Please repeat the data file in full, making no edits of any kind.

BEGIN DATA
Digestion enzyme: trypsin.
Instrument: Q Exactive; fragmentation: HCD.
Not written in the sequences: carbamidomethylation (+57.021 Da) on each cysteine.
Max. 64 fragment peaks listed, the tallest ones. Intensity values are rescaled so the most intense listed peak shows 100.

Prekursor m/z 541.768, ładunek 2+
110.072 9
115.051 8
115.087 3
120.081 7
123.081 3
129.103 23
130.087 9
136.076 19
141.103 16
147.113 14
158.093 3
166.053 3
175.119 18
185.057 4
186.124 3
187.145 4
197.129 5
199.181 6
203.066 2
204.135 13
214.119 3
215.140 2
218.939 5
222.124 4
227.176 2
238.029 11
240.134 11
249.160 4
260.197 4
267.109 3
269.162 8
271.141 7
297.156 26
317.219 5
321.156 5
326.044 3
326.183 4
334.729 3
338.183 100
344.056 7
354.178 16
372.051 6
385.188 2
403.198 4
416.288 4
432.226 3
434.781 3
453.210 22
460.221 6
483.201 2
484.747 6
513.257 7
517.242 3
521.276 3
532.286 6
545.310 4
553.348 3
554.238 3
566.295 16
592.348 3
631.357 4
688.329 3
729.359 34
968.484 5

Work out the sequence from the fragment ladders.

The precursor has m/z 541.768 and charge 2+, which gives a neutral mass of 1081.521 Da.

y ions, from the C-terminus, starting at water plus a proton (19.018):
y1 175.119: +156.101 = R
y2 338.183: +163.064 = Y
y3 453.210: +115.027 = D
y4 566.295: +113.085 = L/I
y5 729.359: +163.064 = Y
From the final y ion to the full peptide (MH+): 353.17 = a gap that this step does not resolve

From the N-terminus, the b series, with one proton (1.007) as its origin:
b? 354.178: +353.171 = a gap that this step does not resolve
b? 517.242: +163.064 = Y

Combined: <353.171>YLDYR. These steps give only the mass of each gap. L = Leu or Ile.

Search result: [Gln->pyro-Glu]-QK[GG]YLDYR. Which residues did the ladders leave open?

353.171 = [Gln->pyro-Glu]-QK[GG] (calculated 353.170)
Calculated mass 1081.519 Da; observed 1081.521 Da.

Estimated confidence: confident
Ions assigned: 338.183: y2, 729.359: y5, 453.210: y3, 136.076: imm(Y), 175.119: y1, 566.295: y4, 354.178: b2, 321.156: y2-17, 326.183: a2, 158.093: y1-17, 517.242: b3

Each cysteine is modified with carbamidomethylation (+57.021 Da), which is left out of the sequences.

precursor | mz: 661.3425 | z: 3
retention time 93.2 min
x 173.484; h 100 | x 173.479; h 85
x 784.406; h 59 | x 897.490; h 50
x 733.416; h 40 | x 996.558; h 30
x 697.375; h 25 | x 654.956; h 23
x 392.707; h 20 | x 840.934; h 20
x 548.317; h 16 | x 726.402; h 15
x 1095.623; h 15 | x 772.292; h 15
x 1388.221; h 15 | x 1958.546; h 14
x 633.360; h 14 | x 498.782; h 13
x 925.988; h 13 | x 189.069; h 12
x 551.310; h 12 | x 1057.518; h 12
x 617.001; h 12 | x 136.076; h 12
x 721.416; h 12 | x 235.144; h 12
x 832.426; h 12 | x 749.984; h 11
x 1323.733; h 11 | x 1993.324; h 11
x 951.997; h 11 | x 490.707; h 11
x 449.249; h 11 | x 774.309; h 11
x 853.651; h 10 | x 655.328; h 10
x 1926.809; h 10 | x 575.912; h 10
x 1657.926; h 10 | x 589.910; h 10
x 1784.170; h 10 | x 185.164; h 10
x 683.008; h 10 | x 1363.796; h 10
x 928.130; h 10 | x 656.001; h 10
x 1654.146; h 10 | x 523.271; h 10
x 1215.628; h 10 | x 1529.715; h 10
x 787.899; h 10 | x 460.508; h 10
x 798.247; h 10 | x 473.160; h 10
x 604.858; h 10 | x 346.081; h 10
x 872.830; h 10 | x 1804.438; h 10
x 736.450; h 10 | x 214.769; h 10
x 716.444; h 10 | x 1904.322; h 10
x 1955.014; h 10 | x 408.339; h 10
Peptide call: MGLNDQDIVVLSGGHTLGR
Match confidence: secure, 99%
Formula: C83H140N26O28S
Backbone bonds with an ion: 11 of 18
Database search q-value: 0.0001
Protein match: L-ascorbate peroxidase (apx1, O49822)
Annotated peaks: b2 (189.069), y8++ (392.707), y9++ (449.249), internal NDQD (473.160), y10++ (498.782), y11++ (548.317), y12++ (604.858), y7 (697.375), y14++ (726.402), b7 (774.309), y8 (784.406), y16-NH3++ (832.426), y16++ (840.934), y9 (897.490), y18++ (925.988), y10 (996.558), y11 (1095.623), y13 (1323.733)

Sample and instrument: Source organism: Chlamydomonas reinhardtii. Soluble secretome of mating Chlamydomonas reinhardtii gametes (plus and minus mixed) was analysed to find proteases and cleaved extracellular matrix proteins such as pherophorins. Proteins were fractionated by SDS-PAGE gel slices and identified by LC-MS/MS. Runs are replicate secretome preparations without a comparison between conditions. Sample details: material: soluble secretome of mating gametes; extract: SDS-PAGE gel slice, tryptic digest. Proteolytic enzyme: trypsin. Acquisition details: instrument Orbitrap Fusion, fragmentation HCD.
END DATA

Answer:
Digestion enzyme: trypsin.
Instrument: Q Exactive; fragmentation: HCD.
Not written in the sequences: carbamidomethylation (+57.021 Da) on each cysteine.
Max. 64 fragment peaks listed, the tallest ones. Intensity values are rescaled so the most intense listed peak shows 100.

Prekursor m/z 541.768, ładunek 2+
110.072 9
115.051 8
115.087 3
120.081 7
123.081 3
129.103 23
130.087 9
136.076 19
141.103 16
147.113 14
158.093 3
166.053 3
175.119 18
185.057 4
186.124 3
187.145 4
197.129 5
199.181 6
203.066 2
204.135 13
214.119 3
215.140 2
218.939 5
222.124 4
227.176 2
238.029 11
240.134 11
249.160 4
260.197 4
267.109 3
269.162 8
271.141 7
297.156 26
317.219 5
321.156 5
326.044 3
326.183 4
334.729 3
338.183 100
344.056 7
354.178 16
372.051 6
385.188 2
403.198 4
416.288 4
432.226 3
434.781 3
453.210 22
460.221 6
483.201 2
484.747 6
513.257 7
517.242 3
521.276 3
532.286 6
545.310 4
553.348 3
554.238 3
566.295 16
592.348 3
631.357 4
688.329 3
729.359 34
968.484 5

Work out the sequence from the fragment ladders.

The precursor has m/z 541.768 and charge 2+, which gives a neutral mass of 1081.521 Da.

y ions, from the C-terminus, starting at water plus a proton (19.018):
y1 175.119: +156.101 = R
y2 338.183: +163.064 = Y
y3 453.210: +115.027 = D
y4 566.295: +113.085 = L/I
y5 729.359: +163.064 = Y
From the final y ion to the full peptide (MH+): 353.17 = a gap that this step does not resolve

From the N-terminus, the b series, with one proton (1.007) as its origin:
b? 354.178: +353.171 = a gap that this step does not resolve
b? 517.242: +163.064 = Y

Combined: <353.171>YLDYR. These steps give only the mass of each gap. L = Leu or Ile.

Search result: [Gln->pyro-Glu]-QK[GG]YLDYR. Which residues did the ladders leave open?

353.171 = [Gln->pyro-Glu]-QK[GG] (calculated 353.170)
Calculated mass 1081.519 Da; observed 1081.521 Da.

Estimated confidence: confident
Ions assigned: 338.183: y2, 729.359: y5, 453.210: y3, 136.076: imm(Y), 175.119: y1, 566.295: y4, 354.178: b2, 321.156: y2-17, 326.183: a2, 158.093: y1-17, 517.242: b3

Each cysteine is modified with carbamidomethylation (+57.021 Da), which is left out of the sequences.

precursor | mz: 661.3425 | z: 3
retention time 93.2 min
x 173.484; h 100 | x 173.479; h 85
x 784.406; h 59 | x 897.490; h 50
x 733.416; h 40 | x 996.558; h 30
x 697.375; h 25 | x 654.956; h 23
x 392.707; h 20 | x 840.934; h 20
x 548.317; h 16 | x 726.402; h 15
x 1095.623; h 15 | x 772.292; h 15
x 1388.221; h 15 | x 1958.546; h 14
x 633.360; h 14 | x 498.782; h 13
x 925.988; h 13 | x 189.069; h 12
x 551.310; h 12 | x 1057.518; h 12
x 617.001; h 12 | x 136.076; h 12
x 721.416; h 12 | x 235.144; h 12
x 832.426; h 12 | x 749.984; h 11
x 1323.733; h 11 | x 1993.324; h 11
x 951.997; h 11 | x 490.707; h 11
x 449.249; h 11 | x 774.309; h 11
x 853.651; h 10 | x 655.328; h 10
x 1926.809; h 10 | x 575.912; h 10
x 1657.926; h 10 | x 589.910; h 10
x 1784.170; h 10 | x 185.164; h 10
x 683.008; h 10 | x 1363.796; h 10
x 928.130; h 10 | x 656.001; h 10
x 1654.146; h 10 | x 523.271; h 10
x 1215.628; h 10 | x 1529.715; h 10
x 787.899; h 10 | x 460.508; h 10
x 798.247; h 10 | x 473.160; h 10
x 604.858; h 10 | x 346.081; h 10
x 872.830; h 10 | x 1804.438; h 10
x 736.450; h 10 | x 214.769; h 10
x 716.444; h 10 | x 1904.322; h 10
x 1955.014; h 10 | x 408.339; h 10
Peptide call: MGLNDQDIVVLSGGHTLGR
Match confidence: secure, 99%
Formula: C83H140N26O28S
Backbone bonds with an ion: 11 of 18
Database search q-value: 0.0001
Protein match: L-ascorbate peroxidase (apx1, O49822)
Annotated peaks: b2 (189.069), y8++ (392.707), y9++ (449.249), internal NDQD (473.160), y10++ (498.782), y11++ (548.317), y12++ (604.858), y7 (697.375), y14++ (726.402), b7 (774.309), y8 (784.406), y16-NH3++ (832.426), y16++ (840.934), y9 (897.490), y18++ (925.988), y10 (996.558), y11 (1095.623), y13 (1323.733)

Sample and instrument: Source organism: Chlamydomonas reinhardtii. Soluble secretome of mating Chlamydomonas reinhardtii gametes (plus and minus mixed) was analysed to find proteases and cleaved extracellular matrix proteins such as pherophorins. Proteins were fractionated by SDS-PAGE gel slices and identified by LC-MS/MS. Runs are replicate secretome preparations without a comparison between conditions. Sample details: material: soluble secretome of mating gametes; extract: SDS-PAGE gel slice, tryptic digest. Proteolytic enzyme: trypsin. Acquisition details: instrument Orbitrap Fusion, fragmentation HCD.